I should emphasize that I agree with Ragen and everyone, in that I think that the confrontational intervention approach is generally a bad thing, and would be devastating to most emotionally fragile or depressed people, and possibly push them over the edge. Interventions are for people who are already over the edge.

    4. Ladies, thank you so much for your thoughtful responses. It sounds like the consensus is to talk respectfully about it if they’re willing, with permission if possible. Then give them space & try to respect their decisions. Unless they’re a threat to themselves or others. Then I guess it’s try to figure out what’s appropriate to the situation. Seriously, I could use a chart or something. A magic one, with the perfect answers, while we’re at it.

      This has come up for me several times in my life, starting when I was a teenager. I have pretty much always waited for the other person to bring up some aspect of their condition & used that to sound them out on the idea of getting some help. (I figure if they bring it up, that is saying they want to talk about it, at least a little bit.) Some have listened, some haven’t, and it’s just starting to sink in that that may be more about them more than me. I can be as thoughtful & eloquent as anything, & they still won’t listen if they don’t want to. Or aren’t ready.

      I believe when issues come up repeatedly in my life it’s so I can learn a particular lesson. I see a pattern of people in my life developing mental illness after I have known them for many years. I can’t see that I’m playing a part in that – they’re not ill when I meet them, so it’s not something I’m searching out. I am seeing it again in one of our oldest friends. My guy & I have each suggested therapy several times when he brought up being unhappy & seemed open to hearing it (he talks to us together & separately) but it kind of feels like he now he wants to crash & burn. (e.g. Divorce, scorched earth to start over, not self-harm, I don’t think. I’ve seen self-harming before.) I don’t understand it, but I think I am at the limit of what I can actually do to help at this point, other than try to support him & his wife & kids as they go through this. I can’t make him get help. I wonder if that’s my lesson in all this, recognizing limits & boundaries. It’s not much fun.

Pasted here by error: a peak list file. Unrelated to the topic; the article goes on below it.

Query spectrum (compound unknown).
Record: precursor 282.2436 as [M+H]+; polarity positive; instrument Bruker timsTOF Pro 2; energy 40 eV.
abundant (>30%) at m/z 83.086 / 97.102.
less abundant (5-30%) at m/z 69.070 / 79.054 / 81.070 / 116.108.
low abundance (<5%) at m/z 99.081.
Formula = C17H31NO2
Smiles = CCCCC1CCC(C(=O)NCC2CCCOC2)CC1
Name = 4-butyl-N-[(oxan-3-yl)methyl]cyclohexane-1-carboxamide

This was originally a lot longer; I’ve edited it down it a couple of times. This is a complicated issue with a million unique variables for each person & situation, but there’s no need for me to go into them all. The overarching principles seem to apply regardless.

      Thank you for your advice. Good to know it’s confusing for other people too, & it’s reassuring that you’ve wound up with the same kind of answers I did.

  3. I once bought a pair of “imperfect” jeans at a discount store. The zipper was not centered; that is, it was like 2 inches to the left. They were absolutely JUST WHAT my boyfriend needed, what with his “situation”. Imperfect for the general public but perfect for him. And a great markdown!